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Now that a police officer in the Freddie Gray case has been acquitted, the finger is being pointed once again at State’s Attorney Marilyn Mosby. She’s been accused of “rushing to judgment” by charging the six police officers with homicide.

It’s easy to look back now and analytically assess all the mistakes Mosby may have made. But put yourself back into the heat of the moment.

Gray, a 25-year-old black man was arrested for possession of an illegal switch blade.  He was placed in a police van and while being transported he fell into a coma. He died at a trauma center a week later.  It was discovered that spinal injuries he sustained during his “rough ride” to the police station led to his death. There are other documented cases where unrestrained passengers were thrown around and sustained similar spinal injuries, paralysis and death.

The other thing to keep in mind is that on August 9, 2014 unarmed teen  Michael Brown was gunned down in the street by a Ferguson, Missouri cop.  The shooting sparked a wave of protests and riots that began Aug. 9, 2014 to Aug. 25, 2014, then from Nov. 24 to Dec. 2 and in 2015 from Aug. 9 to Aug. 11. Some of the protests were peaceful but there was also lots of vandalism, looting, arson, gun and cases of police firing tear gas and rubber bullets into crowds.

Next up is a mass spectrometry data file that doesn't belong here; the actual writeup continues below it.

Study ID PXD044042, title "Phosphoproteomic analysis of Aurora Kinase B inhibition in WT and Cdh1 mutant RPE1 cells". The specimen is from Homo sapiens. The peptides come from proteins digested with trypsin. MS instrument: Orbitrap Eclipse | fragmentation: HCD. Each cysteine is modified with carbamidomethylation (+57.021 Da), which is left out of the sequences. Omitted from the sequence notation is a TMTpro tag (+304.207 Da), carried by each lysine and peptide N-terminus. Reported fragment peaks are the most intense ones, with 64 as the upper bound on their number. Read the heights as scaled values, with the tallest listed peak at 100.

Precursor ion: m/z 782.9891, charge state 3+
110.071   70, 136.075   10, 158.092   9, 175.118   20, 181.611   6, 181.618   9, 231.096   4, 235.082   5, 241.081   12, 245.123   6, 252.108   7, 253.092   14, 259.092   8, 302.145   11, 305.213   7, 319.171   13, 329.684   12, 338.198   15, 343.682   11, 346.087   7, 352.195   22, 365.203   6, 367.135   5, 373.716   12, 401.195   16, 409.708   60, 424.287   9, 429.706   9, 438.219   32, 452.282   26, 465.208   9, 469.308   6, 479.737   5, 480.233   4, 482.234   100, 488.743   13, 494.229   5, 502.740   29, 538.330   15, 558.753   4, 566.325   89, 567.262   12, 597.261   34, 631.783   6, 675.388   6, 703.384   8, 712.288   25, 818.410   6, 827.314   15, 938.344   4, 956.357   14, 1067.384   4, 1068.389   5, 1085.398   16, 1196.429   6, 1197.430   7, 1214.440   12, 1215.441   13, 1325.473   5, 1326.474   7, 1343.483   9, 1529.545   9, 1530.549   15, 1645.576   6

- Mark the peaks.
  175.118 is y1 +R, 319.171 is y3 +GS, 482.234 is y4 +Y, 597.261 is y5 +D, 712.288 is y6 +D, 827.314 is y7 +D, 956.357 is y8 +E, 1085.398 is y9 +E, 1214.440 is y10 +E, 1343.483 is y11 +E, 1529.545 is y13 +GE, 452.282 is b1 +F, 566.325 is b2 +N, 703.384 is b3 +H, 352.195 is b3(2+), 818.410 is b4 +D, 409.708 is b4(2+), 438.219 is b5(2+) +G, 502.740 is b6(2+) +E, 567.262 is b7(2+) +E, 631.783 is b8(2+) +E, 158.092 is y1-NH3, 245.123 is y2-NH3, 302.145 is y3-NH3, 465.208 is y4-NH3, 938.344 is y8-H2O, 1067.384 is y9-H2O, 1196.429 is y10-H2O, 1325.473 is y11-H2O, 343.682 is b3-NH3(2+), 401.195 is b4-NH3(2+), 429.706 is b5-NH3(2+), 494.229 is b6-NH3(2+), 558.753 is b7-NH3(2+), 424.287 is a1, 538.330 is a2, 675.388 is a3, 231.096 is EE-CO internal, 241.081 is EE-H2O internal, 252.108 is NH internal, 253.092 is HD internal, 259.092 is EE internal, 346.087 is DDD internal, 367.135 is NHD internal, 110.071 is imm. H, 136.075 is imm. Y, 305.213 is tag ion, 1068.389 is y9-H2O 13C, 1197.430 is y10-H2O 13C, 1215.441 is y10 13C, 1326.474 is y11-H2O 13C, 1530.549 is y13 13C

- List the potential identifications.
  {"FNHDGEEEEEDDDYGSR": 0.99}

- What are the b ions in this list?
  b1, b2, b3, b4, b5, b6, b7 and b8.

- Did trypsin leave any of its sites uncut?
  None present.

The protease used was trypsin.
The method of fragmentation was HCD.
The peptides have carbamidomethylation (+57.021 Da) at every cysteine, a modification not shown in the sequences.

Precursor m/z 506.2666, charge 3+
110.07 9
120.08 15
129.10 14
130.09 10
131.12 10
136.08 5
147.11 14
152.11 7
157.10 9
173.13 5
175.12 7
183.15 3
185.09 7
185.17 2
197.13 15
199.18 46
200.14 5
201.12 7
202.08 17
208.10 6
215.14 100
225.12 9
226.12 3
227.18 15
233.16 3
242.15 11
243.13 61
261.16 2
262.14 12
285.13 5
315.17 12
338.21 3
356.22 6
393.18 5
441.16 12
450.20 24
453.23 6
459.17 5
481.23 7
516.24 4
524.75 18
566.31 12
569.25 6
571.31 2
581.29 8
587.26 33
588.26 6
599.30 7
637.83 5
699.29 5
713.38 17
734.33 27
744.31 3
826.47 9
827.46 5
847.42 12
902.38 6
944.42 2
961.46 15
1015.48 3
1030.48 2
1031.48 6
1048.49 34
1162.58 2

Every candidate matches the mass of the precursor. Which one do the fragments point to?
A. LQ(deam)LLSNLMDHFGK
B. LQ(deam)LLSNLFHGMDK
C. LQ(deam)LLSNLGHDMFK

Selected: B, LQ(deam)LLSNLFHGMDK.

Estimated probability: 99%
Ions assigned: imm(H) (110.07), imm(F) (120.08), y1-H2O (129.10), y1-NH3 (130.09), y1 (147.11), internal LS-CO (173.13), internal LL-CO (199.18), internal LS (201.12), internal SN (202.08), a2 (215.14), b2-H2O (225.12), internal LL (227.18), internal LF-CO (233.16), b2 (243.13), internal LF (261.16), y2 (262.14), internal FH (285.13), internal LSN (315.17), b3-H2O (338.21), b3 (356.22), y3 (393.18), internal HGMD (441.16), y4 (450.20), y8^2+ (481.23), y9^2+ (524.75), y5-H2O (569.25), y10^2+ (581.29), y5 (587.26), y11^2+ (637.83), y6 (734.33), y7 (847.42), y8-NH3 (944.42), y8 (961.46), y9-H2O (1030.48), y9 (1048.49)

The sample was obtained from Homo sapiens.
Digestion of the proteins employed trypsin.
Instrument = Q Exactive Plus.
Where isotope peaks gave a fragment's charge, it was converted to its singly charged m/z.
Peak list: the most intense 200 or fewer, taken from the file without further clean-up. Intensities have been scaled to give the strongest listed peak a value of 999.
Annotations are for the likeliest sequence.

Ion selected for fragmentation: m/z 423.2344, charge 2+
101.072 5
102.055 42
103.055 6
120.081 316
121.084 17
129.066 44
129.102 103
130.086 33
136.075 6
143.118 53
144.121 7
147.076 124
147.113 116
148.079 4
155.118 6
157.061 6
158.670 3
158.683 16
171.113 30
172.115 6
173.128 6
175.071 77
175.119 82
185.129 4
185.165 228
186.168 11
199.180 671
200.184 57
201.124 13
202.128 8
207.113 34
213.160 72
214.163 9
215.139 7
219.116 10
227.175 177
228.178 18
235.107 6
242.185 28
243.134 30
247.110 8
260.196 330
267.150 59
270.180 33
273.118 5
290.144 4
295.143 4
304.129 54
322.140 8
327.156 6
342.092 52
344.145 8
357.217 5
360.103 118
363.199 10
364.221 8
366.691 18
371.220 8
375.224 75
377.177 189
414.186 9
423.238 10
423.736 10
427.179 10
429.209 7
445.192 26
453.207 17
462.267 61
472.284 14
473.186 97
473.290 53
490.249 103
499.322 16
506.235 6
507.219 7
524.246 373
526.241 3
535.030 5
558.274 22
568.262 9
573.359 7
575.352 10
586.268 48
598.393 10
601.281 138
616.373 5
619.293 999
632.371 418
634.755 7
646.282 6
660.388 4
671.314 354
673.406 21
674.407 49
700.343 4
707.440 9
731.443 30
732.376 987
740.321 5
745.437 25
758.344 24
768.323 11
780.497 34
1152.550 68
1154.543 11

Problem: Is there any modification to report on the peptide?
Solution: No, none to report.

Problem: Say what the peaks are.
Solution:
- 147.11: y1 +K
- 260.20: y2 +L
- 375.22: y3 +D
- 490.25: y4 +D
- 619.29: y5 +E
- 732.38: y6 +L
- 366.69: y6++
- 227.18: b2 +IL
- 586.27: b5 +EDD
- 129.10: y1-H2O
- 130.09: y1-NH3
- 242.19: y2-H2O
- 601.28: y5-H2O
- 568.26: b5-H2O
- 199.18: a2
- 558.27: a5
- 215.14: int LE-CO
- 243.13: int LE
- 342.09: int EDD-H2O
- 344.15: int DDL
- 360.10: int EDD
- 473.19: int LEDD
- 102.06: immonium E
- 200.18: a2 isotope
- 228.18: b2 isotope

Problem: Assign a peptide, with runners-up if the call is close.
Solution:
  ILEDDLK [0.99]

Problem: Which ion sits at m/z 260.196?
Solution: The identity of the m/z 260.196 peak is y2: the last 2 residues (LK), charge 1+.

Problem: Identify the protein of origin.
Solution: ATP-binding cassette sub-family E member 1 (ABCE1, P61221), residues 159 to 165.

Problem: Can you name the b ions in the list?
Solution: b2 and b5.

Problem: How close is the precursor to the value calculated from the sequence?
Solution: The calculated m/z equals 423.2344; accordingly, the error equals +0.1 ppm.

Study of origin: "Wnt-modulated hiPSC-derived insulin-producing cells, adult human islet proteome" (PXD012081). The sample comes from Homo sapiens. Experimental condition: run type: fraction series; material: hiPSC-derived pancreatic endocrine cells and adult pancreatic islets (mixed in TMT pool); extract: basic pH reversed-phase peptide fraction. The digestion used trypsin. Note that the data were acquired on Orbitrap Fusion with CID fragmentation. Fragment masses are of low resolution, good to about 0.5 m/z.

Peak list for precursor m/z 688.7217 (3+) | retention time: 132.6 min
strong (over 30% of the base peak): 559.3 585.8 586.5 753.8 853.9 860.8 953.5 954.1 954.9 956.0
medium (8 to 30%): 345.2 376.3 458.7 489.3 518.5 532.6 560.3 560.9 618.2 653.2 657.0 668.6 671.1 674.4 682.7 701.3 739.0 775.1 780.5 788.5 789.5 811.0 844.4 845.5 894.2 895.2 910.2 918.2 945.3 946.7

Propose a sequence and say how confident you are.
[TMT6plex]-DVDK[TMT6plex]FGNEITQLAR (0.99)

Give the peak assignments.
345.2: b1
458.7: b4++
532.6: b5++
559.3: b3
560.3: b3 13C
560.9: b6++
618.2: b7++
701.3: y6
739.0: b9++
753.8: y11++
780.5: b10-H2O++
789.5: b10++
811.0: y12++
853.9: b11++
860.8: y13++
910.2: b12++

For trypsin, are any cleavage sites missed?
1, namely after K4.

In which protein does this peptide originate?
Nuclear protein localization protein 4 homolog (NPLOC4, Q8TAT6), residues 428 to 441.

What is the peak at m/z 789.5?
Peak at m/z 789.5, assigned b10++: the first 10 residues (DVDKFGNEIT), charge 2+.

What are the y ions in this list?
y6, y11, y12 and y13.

Gray’s April 12, 2015 arrest and death a week later happened while the Michael Brown tragedy and the reaction was still fresh on the minds and hearts of people around the country.

It’s so easy to point the finger at Marilyn Mosby now and highlight all the mistakes she made.  I can’t argue with legal analyst Sunny Hostin when she says Mosby’s role is to be a prosecutor and not a politician.  Other critics have even said, Mosby was looking after the interest of herself and her husband Baltimore councilman Nick J. Mosby.  And it only gets worse for Marilyn Mosby as two officers in the case are now suing her for defamation of character claiming she knew they weren’t guilty when she charged them.

In hindsight it’s all so clear that there may not be enough evidence to convict the rest of the officers. It is a tough lesson for Mosby but I wonder if she would have done it differently if she had the chance.

I can’t be mad at Mosby because I am one, and I know I wasn’t alone, who has believed that swift action should be taken against police when controversial shootings of unarmed black people happen.  The longer you allow people’s emotions to fester the more they will believe that black lives do not matter. The fact that she read the report of what took place while Freddie Gray was in police custody and was moved enough to want to see those officers punished doesn’t make  her political, it makes her human.

I believe that if the young State’s Attorney in the face of a tough dilemma decided to do what it would take to  bring a level of calm to the city of Baltimore  doesn’t automatically mean Mosby rushed to judgment.   Maybe it was a rush to justice.  And now she’s paying for it.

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